WALK BETWEEN WORLDS
"NOW OVER TO JIM, WHO PREDICTS SOME SPARKLE IN THE RAIN..." SIMPLE MINDS THROW
CAUTION TO THE WIND ON THEIR 18TH ALBUM, A WEATHER-OBSESSED AFFAIR
That Simple Minds trade in instantly familiar methodology has, at times,
left htem sounding predictable. Though 2014's
Big Music - with its great, big,
you-can't-miss-it signpost of a title - was welcomed in some quarters as a return to
form, it still felt stiff and flabby, like a once svelte, now out-of-shape athlete
recovering from their first long run after a holiday.
They've kept busy, howeve,r with 2016 devoted
to an acoustic album and related tours,
and it appears they're now approaching full fitness. In fact,
Walk Between Worlds finds them,
after 40 years in the game, in as good a form as anyone could hope.
Not that they've changed their tactics. Guitars chime hypnotically and
Jim Kerr still sings like a grown man
seeing snow for the first time, letting rip uncontainable disbelief.
On the U2-like Summer this excitment
is almost poignant, the song's forecast bellowed like news of his first-born sun -
"Here comes summer! / Here comes rain!" - before
Kerr ends up charmingly, naively
tongue-tied: "Here comes lightning! I like the way it shoots!" If his grammatically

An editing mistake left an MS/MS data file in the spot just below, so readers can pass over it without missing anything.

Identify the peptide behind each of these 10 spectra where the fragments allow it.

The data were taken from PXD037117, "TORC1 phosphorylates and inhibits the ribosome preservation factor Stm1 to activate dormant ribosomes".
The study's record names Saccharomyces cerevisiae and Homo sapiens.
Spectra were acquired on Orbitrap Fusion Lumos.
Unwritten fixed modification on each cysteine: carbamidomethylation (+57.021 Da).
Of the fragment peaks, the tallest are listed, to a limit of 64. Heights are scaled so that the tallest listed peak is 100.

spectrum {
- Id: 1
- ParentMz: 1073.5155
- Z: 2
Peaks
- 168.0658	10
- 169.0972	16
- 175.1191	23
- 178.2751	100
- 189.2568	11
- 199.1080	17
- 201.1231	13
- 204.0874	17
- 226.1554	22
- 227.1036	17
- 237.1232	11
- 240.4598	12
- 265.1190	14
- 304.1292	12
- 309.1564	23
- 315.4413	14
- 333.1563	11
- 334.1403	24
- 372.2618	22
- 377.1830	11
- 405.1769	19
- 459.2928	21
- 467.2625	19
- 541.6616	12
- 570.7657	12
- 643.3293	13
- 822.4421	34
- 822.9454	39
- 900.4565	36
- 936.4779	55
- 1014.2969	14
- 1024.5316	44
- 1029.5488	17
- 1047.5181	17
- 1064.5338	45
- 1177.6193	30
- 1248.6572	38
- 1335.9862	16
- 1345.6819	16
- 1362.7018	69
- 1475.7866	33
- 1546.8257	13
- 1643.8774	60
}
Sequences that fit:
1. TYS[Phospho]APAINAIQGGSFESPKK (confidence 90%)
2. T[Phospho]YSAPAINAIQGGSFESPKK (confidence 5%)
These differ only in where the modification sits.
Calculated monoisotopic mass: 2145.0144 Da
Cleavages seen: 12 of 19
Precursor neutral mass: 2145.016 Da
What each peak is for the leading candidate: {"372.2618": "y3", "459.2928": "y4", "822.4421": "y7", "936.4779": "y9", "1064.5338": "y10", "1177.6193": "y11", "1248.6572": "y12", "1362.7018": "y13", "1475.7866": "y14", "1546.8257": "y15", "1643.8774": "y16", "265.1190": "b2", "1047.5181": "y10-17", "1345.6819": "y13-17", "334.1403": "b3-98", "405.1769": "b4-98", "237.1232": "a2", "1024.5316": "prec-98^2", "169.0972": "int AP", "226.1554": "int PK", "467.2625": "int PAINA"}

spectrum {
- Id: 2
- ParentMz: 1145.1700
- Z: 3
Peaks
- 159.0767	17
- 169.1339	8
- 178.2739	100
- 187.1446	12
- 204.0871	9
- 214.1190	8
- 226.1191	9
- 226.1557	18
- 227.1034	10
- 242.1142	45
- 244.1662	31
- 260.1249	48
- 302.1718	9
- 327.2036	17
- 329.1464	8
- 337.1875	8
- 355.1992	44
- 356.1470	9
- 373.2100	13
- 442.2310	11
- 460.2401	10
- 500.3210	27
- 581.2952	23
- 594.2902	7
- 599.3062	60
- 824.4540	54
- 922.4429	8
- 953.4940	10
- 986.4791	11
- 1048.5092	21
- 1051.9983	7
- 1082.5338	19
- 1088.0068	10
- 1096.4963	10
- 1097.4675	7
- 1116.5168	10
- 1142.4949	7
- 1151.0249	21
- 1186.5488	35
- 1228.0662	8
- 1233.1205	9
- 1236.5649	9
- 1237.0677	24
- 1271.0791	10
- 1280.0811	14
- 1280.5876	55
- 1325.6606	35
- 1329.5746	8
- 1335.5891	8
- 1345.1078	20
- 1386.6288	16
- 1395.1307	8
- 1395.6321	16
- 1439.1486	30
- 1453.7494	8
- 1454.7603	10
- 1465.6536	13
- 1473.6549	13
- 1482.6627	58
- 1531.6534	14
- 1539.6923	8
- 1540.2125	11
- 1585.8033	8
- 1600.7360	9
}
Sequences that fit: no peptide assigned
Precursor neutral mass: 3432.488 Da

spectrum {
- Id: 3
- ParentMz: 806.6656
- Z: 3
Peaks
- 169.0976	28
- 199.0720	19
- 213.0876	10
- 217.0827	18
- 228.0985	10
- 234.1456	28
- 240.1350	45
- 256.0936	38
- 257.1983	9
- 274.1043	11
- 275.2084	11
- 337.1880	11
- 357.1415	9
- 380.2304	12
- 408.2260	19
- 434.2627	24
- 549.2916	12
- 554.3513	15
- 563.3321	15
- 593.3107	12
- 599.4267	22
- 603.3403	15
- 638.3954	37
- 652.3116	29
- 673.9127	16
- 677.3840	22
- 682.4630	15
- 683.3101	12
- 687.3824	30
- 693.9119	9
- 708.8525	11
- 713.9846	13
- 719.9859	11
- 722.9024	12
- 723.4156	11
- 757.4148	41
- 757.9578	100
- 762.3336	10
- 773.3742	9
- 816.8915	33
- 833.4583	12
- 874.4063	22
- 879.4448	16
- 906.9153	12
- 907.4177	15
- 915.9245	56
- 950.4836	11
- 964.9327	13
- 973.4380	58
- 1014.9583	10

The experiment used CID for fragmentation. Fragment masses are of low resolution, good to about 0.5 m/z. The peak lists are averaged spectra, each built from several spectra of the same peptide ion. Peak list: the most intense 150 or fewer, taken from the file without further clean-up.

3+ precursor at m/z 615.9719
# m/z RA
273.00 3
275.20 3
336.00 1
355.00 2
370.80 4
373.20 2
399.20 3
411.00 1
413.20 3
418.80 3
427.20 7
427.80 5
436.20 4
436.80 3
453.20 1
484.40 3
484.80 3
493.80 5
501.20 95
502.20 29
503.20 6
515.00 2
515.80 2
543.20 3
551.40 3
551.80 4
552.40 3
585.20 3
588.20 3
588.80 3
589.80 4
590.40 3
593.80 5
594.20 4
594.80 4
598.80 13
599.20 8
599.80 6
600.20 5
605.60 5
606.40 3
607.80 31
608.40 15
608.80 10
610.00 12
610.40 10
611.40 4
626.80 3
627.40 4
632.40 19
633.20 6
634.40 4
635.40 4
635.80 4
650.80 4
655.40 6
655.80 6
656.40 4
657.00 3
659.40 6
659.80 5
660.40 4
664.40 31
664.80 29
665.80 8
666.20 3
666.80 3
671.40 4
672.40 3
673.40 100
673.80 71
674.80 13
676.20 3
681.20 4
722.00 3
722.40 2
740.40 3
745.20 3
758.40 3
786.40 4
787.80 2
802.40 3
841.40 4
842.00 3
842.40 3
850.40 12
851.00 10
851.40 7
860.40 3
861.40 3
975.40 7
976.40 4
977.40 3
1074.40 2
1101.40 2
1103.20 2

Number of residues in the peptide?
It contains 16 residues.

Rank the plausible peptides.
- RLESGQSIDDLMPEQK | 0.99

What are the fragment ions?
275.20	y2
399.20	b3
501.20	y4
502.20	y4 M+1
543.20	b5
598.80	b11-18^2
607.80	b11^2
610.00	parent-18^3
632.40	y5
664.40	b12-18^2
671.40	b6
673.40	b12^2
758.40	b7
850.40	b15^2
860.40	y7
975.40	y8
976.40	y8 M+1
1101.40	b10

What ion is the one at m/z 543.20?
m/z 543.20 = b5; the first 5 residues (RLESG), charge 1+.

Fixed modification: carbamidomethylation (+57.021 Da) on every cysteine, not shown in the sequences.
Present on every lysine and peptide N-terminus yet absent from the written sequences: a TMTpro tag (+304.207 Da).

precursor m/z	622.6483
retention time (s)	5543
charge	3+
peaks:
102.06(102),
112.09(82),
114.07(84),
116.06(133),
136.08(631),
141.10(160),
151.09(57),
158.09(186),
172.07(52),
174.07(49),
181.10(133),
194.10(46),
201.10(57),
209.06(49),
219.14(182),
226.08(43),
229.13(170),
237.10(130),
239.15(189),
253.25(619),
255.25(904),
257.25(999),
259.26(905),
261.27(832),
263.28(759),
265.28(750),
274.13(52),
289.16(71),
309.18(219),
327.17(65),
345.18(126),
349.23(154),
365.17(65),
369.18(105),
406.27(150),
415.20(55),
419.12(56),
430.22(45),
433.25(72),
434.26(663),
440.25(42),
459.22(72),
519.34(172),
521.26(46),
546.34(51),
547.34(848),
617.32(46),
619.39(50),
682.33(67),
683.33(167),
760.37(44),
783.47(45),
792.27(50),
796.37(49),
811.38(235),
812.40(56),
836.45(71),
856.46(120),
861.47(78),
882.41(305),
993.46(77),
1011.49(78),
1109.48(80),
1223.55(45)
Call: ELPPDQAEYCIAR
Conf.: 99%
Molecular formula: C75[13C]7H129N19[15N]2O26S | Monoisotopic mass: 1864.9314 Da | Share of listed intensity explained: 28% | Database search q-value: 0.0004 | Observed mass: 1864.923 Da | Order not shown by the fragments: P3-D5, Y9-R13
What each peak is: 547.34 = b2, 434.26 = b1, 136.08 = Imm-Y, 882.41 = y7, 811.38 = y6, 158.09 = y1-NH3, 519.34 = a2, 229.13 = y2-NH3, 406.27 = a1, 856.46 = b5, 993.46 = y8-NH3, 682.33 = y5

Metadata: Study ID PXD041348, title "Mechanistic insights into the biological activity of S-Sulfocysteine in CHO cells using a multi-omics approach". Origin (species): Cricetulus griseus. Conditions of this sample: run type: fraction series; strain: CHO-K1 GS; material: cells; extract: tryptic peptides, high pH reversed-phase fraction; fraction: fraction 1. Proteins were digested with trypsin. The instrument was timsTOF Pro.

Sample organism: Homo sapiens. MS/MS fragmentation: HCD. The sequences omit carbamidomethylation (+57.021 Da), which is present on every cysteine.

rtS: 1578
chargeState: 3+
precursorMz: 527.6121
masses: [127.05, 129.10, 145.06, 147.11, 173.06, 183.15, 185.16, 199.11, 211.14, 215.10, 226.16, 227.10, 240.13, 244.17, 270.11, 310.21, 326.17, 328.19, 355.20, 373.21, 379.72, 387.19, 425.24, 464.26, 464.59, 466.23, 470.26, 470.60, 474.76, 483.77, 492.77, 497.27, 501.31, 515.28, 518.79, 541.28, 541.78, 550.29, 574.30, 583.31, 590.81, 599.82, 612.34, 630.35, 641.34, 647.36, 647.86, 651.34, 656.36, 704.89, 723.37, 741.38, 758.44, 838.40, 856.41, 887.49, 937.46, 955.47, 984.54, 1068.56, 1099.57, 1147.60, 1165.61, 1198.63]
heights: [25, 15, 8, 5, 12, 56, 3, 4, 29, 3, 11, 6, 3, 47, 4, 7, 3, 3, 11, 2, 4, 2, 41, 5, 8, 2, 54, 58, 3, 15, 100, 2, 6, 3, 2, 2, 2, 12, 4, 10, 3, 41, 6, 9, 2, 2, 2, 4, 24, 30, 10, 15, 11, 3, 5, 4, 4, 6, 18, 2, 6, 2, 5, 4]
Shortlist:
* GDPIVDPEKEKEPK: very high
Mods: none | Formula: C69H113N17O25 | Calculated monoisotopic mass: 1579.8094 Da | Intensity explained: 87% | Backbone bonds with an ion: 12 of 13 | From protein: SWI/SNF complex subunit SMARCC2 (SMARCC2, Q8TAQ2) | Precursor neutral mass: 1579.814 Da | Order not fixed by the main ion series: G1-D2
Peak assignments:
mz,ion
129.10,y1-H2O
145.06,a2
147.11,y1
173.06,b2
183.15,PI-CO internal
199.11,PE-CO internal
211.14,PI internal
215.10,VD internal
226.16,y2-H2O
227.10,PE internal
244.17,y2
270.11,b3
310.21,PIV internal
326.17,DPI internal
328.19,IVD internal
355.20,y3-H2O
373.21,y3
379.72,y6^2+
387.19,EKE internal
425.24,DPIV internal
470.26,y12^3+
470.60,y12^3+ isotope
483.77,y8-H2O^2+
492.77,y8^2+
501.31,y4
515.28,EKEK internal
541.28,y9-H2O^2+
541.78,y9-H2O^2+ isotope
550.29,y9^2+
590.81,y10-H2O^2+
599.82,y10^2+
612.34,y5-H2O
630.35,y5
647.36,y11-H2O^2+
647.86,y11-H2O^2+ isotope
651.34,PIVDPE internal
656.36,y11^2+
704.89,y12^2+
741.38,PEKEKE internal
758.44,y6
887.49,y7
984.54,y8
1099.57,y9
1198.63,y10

challenged over-stretching for rhymes might seem gauche - "Here comes all those
fantasies / Taking me to my roots" - it's overshadowed by the song's strapping
melody and the revelation that finally someone might challenge fellow Scots
Travis for pop's meteorological crown.
Indeed, there's climate talk all over the album, from the pumping opener
Magic ("It breaks like a storm / This
is our kind of weather") to Kerr's
insistence - on Sense Of Discovery,
a solemn slowburner which borrows knowlingly from
Alive And Kicking, and one of hte
album's two longest tracks - that: "The rage will dissolve like the wind."
The calmly iridescent Utopia also points
at "solar storms" and "falling snow", while a heavy "freeze" bites on
In Dreams, the full-bodied positivity of
its choruses capitalising on Kerr's
glowering delivery elsewhere.
Fortunately, Simple Minds don't take the weather with them everywhere they go.
On Barrowland Star, the album's swaggering
highlight, they instead celebrate their career, allowing strigns and
Charlie Burchill's extended - and we
mean Andrex-long - guitar solo to provide the elemental sturm und drang. Like everything
on the otherwise trim, 42-minute
Walk Between Worlds, it's a familiar
as April showers, but currently it's the band's glittering early-1980s catalogue
being minded for inspection.
The outlook remains bright, therefore, albeit with occasionally drab spells.
Classic Pop Magazine